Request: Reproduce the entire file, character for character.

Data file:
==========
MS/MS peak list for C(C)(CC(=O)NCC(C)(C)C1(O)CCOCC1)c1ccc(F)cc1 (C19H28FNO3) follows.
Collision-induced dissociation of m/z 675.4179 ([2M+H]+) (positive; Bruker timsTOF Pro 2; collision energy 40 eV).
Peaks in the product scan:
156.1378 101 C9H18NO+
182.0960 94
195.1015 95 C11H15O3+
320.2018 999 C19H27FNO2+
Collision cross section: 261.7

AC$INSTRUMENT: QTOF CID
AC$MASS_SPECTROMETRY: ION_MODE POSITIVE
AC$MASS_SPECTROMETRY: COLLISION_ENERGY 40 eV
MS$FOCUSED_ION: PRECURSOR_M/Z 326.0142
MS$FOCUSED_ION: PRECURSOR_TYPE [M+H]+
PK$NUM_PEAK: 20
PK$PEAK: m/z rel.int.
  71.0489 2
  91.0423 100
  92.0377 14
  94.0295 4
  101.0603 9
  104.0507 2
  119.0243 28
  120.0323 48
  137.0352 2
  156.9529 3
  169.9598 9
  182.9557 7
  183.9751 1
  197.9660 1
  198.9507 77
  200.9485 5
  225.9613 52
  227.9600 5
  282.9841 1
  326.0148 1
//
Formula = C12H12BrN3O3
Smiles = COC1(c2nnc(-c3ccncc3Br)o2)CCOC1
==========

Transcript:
MS/MS peak list for C(C)(CC(=O)NCC(C)(C)C1(O)CCOCC1)c1ccc(F)cc1 (C19H28FNO3) follows.
Collision-induced dissociation of m/z 675.4179 ([2M+H]+) (positive; Bruker timsTOF Pro 2; collision energy 40 eV).
Peaks in the product scan:
156.1378 101 C9H18NO+
182.0960 94
195.1015 95 C11H15O3+
320.2018 999 C19H27FNO2+
Collision cross section: 261.7

AC$INSTRUMENT: QTOF CID
AC$MASS_SPECTROMETRY: ION_MODE POSITIVE
AC$MASS_SPECTROMETRY: COLLISION_ENERGY 40 eV
MS$FOCUSED_ION: PRECURSOR_M/Z 326.0142
MS$FOCUSED_ION: PRECURSOR_TYPE [M+H]+
PK$NUM_PEAK: 20
PK$PEAK: m/z rel.int.
  71.0489 2
  91.0423 100
  92.0377 14
  94.0295 4
  101.0603 9
  104.0507 2
  119.0243 28
  120.0323 48
  137.0352 2
  156.9529 3
  169.9598 9
  182.9557 7
  183.9751 1
  197.9660 1
  198.9507 77
  200.9485 5
  225.9613 52
  227.9600 5
  282.9841 1
  326.0148 1
//
Formula = C12H12BrN3O3
Smiles = COC1(c2nnc(-c3ccncc3Br)o2)CCOC1